Case BriefsTribunals/Commissions/Regulatory Bodies

Armed Forces Tribunal (AFT): The Division Bench of Justice Devi Prasad Singh (Chairperson) and Air Marshal BBP Sinha, Member (A) heard the instant application wherein the allegation was levelled against the authority concerned of non-observance of Tribunal’s order.

The applicant was enrolled in the Army as Sepoy on 23-01-1980. On account of certain family dispute, coupled with the fact applicant was charged with bigamy, his services were dispensed after serving a show-cause notice on 25-01-1996 i.e. after rendering service for the period of 14 years and 6 months.

The applicant had requested the authorities that the six months’ period required to complete 15 years of service for payment of pensionary benefits be condoned. In the application, the Tribunal had directed the respondents to decide the statutory appeal of the applicant by passing a speaking and reasoned order with regard to condonation of six months’ period so that the applicant may be paid pensionary benefits. However, the same had been decided by a non-speaking order.

The Bench observed that the authorities concerned had the right to condone a period of one year for the purpose of payment of pensionary benefits yet they had not applied mind while complying with the direction Tribunal. The Bench stated,

In case he (the applicant) was entitled to pensionary benefits after the order of discharge, which was not punitive one, it was incumbent upon the respondents to consider the impugned order of discharge without going back to the cause for passing the order of discharge.

If the applicant’s conduct had been bad then it would be open to the respondents to pass an order of dismissal, so that the applicant might not get any retiral benefits even if he had completed the qualifying minimum period of service. Considering that the respondents themselves had taken a lenient view, it was not open for them to look into the backgrounds or reason.

“The order of discharge might have been passed for bigamy but in any case right to avail pensionary benefits and law over the point is one and same and it may not be correct to discriminate any person in the matter in the Armed Forces.”

The Bench opined that once a person is entitled to payment of pensionary benefits after discharge then provision must be considered judiciously for payment of pensionary benefits, more so when no punitive order had been passed. Hence, the respondents were directed to reconsider the application of the applicant expeditiously, keeping in view the prayer made by him for condonation of the period of six months to complete 15 years of service for payment of pensionary benefits. Further, the cost of Rs.50,000 was imposed upon the respondents which were ordered to be released in favour of the applicant.[Ram Bahadur Singh, v. Union of India,  2018 SCC OnLine AFT 9435, decided on 18-01-2018]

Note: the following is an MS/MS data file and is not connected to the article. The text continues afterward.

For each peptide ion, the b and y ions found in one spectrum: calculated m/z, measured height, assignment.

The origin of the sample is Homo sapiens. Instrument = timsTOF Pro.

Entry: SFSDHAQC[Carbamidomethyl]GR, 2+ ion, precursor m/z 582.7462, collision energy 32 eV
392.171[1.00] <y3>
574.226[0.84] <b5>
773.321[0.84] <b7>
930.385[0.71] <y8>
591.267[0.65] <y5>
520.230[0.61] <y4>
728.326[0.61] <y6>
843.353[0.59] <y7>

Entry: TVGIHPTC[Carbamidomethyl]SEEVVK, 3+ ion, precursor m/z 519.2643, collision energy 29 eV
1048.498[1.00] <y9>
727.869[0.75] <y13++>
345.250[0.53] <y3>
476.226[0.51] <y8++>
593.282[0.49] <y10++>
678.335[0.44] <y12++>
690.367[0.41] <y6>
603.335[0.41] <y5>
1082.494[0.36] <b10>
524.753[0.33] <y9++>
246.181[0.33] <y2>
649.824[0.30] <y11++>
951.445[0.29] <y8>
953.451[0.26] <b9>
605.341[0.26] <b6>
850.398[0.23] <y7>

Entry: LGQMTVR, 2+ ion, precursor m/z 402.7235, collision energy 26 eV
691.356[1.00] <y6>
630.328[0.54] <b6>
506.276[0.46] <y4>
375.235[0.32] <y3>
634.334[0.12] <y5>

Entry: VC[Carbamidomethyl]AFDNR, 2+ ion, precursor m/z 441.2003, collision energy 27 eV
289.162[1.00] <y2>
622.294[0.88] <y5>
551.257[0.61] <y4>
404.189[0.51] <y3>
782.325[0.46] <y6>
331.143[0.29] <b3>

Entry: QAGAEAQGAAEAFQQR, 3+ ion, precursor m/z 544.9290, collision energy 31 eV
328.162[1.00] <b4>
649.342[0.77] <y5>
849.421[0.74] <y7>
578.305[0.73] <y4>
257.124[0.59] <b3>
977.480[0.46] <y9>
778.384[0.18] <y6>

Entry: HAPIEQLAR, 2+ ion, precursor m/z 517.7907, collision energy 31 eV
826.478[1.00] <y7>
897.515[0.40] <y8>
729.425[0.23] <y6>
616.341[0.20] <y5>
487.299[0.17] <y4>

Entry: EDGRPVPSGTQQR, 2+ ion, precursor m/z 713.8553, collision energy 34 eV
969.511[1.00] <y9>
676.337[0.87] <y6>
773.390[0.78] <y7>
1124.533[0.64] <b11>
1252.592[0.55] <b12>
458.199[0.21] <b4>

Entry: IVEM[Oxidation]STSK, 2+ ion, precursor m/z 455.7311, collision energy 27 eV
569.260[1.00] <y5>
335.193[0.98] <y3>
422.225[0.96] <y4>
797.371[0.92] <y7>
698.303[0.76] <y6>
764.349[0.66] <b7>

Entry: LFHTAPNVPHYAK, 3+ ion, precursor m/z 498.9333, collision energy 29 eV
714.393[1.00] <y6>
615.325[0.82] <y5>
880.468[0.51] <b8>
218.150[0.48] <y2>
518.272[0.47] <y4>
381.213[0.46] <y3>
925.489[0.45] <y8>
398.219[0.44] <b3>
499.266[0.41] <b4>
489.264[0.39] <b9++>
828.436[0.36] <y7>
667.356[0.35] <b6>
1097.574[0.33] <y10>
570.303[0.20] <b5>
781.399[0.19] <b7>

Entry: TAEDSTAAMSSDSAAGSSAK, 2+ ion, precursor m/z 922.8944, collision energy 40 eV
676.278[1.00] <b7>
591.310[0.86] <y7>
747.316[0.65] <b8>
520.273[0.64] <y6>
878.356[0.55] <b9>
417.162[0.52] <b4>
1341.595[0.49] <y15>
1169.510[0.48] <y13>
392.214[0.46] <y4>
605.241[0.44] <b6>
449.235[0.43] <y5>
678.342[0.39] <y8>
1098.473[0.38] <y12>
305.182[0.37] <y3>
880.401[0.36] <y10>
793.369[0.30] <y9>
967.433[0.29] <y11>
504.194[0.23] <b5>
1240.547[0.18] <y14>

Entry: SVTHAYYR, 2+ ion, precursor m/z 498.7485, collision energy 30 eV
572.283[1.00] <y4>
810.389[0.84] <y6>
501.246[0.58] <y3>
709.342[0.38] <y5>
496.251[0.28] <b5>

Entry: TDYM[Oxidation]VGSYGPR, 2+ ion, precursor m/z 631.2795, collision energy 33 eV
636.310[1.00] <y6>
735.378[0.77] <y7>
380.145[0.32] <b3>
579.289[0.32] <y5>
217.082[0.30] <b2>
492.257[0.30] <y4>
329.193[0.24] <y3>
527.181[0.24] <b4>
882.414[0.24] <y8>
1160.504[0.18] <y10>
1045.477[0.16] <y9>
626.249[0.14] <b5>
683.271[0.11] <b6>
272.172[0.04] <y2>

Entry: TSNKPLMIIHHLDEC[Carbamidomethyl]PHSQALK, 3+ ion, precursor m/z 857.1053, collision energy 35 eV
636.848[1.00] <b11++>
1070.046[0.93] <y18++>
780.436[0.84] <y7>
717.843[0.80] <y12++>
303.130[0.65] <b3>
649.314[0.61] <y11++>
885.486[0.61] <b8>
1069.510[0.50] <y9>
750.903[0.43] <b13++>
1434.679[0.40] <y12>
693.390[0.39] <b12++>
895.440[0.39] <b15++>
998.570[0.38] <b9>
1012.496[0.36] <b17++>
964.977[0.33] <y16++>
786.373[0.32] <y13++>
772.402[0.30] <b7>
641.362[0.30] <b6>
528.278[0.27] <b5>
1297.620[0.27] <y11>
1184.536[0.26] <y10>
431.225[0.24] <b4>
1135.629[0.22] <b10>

Kamini Sharma, Editorial Assistant has reported this brief.

Appearance before the Tribunal:

For the applicant: Adv.  Parijaat Belaura

For the respondents: Adv. Shailendra Sharma Atal, and Adv. A.K. Sahu

Case BriefsHigh Courts

Allahabad High Court: Sudhir Agarwal, J., found a government servant to be guilty of the offence of bigamy.

The instant petition was filed against the decision passed by the Senior Superintendent of Police, Agra dismissing the petitioner from the post of Fireman and therefore mandamus was sought to direct respondent not to interfere in working of the petitioner as a fireman and to pay his full salary for the period of suspension.

Another challenged placed by the petitioner was with regard to the validity of Rule 29 of the U.P. Government Servants Conduct Rules, 1956, claiming the same to be unconstitutional.

Factual matrix

Petitioners wife i.e. respondent 5 had alleged him of bigamy since he had married another woman.

Petitioner submitted that respondent 5 was married to his maternal uncle and after his death, she started living with an elder maternal uncle from whom she conceived a child also. She has also been receiving the pension of his maternal uncle. Further, he added that there is no relationship between husband and wife with respondent 5 and on the other hand he married Anita Yadav in the presence of all relatives and friends.

Further, the petitioner added that respondent 5’s motive and the intent was only to extract some monetary benefits from him.

In view of respondent 5’s complaint, petitioner was suspended.

Chief Fire Officer, Agra in his report submitted that there was no evidence of respondent 5’s marriage with the petitioner. However, both were living together and their relationship resulted in the birth of a child.

S.P. City Agra in his report submitted that respondent 5 and the petitioner were married. In 1994, petitioner without respondent 5’s knowledge solemnised the second marriage. Respondent 5 on knowing the said fact took various legal steps and also filed maintenance applications, wherein she was awarded the same by Additional Chief Judicial Magistrate.

Thereafter, a regular disciplinary proceeding was initiated against the petitioner under the U.P. Subordinate Police Officers (Punishment and Appeal) Rule, 1991, after the enquiry was completed, petitioner was held guilty of bigamy and, therefore, guilty of misconduct under Rule 29 of Conduct Rules, 1956.

Disciplinary Authority in light of the above-stated passed the impugned order of dismissal.

Analysis and Decision

Judicial Review